I love that place. In fact I would regard it as my ‘home’, despite having left there over 2 years ago.

To be able to spend so much time there and be energized by the city while connecting to new – and old – clients, has been magnificent.

Talking of returning to old things, having Otis’ beloved Elodie visit from LA was awesome.

Seeing them fall into their old, caring friendship was wonderful.

As I have said previously, taking him away from her was one of the hardest things about leaving LA – and while I know distance makes things harder, technology has obviously allowed their friendship to continue, which is the best ad for tech I can think of.

While I understand being emotional about Otis and Elodie being back together, I was surprised how emotional I felt when I went back to LA – especially when I visited Otis’ old kindergarten – but I suppose even the shortest time living in a place, leaves its mark on you.

There’s a bunch of other stuff I’m grateful for this year …

Nottingham Forest … for actually making me start to believe again.

I know it will end in tears, but it’s a nice feeling all the same.

There there’s the Brian May Guitar I bought after only 35 years of waiting.

Seeing Rod Stewart and Concorde were nice, as was getting a comment from Queen producer, Mack, and his son on the post I wrote about Freddie Mercury going to a birthday party dressed in the outfit he wore for the ‘It’s A Hard Life’ video.

That the gods of metal, Metallica, decided to extend the project that I’m doing for them for another THREE YEARS was a major plus. To be honest, I’m still not sure what I’m doing for them or if they like what I’m doing for them, but it keeps Otis in free Metallica t-shirts, so it’s worth doing.

I also got a bunch of new people in my life that I did not know previously.

From the brilliant students at the Brixton Finishing School, to the talented – but totally bonkers – creatives of Dayoung, Mike and Sam and not forgetting the wonderful Joel, Erika, Amar, Megan, Ed and Hannah who all stupidly decided to become members of the delightfully talented gang of planners at R/GA.

Before I end this utterly boring – but important [for me] post, I just want to say thank you to 3 more people.

First is the wonderful Paula Bloodworth not only got engaged – to a man from Nottingham no less [hahahaha] but she got asked to move to Portland to run strategy for NIKE globally at Wieden.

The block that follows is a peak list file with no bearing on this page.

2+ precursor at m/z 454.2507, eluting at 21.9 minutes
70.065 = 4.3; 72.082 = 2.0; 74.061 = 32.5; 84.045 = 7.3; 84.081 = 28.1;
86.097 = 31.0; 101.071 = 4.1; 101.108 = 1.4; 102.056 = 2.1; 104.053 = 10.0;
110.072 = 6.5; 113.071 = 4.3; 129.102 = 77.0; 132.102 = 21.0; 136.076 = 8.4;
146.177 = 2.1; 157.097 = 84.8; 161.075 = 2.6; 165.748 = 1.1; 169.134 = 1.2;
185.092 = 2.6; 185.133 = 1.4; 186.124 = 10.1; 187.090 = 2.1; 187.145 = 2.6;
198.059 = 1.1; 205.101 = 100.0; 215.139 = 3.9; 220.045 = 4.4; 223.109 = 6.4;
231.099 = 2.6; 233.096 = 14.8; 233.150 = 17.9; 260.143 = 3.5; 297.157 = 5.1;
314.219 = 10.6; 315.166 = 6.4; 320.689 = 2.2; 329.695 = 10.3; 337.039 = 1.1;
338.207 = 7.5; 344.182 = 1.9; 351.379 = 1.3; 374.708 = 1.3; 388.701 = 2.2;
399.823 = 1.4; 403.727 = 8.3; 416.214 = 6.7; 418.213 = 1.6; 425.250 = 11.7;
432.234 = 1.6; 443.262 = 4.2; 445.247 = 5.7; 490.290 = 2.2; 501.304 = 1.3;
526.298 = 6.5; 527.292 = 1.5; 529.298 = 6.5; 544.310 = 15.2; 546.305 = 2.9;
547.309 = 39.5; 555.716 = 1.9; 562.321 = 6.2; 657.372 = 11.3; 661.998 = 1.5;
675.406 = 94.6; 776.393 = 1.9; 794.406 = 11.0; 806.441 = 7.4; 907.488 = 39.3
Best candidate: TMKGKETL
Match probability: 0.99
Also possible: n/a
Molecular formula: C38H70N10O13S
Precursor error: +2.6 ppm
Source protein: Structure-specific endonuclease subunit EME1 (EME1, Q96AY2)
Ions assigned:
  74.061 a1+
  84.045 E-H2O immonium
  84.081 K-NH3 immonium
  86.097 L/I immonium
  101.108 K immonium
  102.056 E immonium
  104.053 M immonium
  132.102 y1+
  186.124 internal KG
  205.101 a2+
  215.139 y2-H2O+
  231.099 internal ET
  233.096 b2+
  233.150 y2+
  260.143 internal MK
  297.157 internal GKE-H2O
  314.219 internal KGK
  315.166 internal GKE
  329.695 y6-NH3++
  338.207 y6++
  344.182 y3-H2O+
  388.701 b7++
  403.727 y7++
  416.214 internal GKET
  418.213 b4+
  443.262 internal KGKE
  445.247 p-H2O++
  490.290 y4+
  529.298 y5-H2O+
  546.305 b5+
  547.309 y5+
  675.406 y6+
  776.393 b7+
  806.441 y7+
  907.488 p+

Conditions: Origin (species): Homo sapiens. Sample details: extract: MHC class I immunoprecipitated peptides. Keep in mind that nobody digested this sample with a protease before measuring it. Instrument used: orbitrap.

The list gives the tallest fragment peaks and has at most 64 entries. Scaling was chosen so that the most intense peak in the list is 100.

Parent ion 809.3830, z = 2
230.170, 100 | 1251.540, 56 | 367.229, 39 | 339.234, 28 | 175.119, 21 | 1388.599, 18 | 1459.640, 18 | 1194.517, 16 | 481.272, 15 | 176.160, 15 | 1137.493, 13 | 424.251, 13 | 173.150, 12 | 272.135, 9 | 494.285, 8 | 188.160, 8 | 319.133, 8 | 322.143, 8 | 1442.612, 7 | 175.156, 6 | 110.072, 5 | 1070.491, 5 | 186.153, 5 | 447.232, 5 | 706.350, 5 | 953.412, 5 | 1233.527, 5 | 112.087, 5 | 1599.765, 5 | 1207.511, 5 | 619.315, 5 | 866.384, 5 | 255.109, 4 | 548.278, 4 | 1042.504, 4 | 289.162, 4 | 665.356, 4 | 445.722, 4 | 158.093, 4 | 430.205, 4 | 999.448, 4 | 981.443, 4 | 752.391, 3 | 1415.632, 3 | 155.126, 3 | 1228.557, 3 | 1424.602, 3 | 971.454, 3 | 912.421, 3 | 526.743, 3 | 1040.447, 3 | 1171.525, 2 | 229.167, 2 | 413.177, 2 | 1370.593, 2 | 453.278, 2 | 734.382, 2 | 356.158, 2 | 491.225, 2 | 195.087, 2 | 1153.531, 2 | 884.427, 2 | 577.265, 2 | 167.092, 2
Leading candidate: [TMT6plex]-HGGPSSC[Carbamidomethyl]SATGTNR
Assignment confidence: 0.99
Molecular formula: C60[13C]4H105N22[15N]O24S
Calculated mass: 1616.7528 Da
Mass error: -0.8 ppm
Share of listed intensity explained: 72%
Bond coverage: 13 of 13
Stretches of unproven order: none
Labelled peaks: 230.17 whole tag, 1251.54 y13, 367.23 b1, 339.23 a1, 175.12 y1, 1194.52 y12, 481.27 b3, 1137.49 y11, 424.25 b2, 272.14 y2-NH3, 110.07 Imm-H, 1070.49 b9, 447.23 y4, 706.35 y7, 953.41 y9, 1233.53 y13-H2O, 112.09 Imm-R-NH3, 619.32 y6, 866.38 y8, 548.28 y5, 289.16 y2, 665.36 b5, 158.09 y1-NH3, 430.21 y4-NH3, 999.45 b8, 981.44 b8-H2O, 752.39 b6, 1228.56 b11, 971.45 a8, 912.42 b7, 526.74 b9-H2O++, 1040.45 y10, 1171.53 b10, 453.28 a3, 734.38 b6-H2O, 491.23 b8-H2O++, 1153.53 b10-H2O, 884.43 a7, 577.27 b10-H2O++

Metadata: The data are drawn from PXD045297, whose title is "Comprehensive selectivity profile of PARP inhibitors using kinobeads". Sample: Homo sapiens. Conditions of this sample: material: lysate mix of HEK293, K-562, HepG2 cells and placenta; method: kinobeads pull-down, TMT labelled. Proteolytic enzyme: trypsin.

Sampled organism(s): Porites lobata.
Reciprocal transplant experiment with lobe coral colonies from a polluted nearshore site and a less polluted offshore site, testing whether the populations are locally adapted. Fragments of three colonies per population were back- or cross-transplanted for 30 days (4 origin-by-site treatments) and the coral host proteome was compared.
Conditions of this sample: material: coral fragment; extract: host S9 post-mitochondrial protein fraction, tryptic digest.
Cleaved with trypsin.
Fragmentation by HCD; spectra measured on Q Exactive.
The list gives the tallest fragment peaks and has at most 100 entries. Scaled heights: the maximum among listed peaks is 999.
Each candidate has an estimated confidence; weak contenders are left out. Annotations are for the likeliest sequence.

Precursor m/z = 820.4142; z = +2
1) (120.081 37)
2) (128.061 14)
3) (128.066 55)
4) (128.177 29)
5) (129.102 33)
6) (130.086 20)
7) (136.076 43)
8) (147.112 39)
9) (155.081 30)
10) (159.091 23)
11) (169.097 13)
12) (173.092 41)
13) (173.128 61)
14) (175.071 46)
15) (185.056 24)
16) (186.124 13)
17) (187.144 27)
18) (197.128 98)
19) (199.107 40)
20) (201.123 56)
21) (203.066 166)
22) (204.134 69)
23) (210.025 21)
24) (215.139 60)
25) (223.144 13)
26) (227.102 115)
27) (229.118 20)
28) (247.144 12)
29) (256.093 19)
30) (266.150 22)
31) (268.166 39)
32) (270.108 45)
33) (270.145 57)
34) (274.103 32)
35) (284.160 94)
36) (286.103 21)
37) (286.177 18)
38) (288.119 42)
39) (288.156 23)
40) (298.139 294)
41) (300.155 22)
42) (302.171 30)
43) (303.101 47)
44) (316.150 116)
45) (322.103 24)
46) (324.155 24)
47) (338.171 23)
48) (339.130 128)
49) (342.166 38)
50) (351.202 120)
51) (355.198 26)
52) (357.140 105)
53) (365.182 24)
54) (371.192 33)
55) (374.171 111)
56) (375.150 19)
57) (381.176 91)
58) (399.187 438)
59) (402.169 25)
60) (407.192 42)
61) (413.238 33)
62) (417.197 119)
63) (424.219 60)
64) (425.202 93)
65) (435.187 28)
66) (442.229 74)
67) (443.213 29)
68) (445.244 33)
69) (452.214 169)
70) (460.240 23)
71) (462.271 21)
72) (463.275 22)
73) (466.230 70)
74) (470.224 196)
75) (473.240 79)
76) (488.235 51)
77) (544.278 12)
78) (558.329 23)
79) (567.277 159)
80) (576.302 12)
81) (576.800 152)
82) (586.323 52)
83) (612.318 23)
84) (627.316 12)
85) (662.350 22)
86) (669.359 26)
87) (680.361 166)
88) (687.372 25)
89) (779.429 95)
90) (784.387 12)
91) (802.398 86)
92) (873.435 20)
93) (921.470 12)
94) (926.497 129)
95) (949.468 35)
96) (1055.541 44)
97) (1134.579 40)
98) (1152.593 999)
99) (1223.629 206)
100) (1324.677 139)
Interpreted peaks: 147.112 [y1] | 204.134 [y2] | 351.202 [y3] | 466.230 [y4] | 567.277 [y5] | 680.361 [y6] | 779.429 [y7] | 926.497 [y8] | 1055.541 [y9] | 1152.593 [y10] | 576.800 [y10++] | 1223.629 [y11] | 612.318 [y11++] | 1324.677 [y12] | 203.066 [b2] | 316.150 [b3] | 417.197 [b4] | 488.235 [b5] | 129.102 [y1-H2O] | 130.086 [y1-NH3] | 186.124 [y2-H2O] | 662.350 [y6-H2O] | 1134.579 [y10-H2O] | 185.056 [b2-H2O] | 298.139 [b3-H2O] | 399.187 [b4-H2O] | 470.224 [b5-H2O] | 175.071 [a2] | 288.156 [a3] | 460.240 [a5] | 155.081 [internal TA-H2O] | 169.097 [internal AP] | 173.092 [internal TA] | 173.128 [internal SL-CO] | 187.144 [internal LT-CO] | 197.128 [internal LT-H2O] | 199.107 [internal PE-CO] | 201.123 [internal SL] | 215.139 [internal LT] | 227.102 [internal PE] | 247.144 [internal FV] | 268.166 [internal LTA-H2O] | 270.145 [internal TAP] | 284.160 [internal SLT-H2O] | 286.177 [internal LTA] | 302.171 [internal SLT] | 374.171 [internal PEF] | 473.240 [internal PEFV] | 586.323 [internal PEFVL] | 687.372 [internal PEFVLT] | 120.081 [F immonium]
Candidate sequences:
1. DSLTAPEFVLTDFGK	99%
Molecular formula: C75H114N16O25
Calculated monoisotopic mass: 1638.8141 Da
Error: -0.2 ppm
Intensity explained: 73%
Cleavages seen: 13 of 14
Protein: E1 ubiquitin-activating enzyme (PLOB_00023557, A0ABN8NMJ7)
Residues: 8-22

She will be brilliant.

More than people know – and they already know she will be brilliant.

I have had – and have – the great privilege of being able to call Paula a friend. I’ve worked with her, argued with her, laughed with her and caused havoc with her and through it all, her talent and humanity has shone through.

Wieden are very lucky to have her. Nike are very lucky to have her. I am very lucky to be able to call her a friend.

Second is the brilliant Severine Bavon.

Sev has been a part of my team from the beginning and this month she leaves us to strike out on her own.

Not as a freelancer … but to start a company that offers a new model for creativity and strategy for agencies and clients.

I’ve said many times that everyone should start their own company at some point and I am incredibly thrilled and proud that she is going to do just that.

Of course I’m going to miss her.

She’s brilliant, tenacious, smart and a million things I am not.

But I believe a bosses job is to help their people go on to bigger and better things. Bigger and better things they may never have imagined. Bigger and better things where they are chosen for who they are not just what they do.

And while I don’t think I did anything specific to help Sev make this decision, I have a vested interest in watching her do her thing and cheering her as she does it.

Which she will.

Sev, thank you for everything … believe in your talent, follow your gut, burn everything down that stands in your way.

So that leaves the final person … and as usual, it’s anyone and everyone who has written or visited this blog.

Ranting. Arguing. Swearing. Complaining. Caring. Debating.

It’s all meant a lot to me and after this length of time of writing basically the same 5 posts over and over again, I don’t take it for granted that you pop by and pass on your wisdom/insults.

I hope you all have a great festive season and may 2020 be epic.

Hopefully not as epic as I hope mine will be, but epic all the same.

I’m off to Australia for some sun and warmth and I’ll see you on Jan 6th cold, miserable and wondering how the holiday season passed by so fast.

Ta-ra.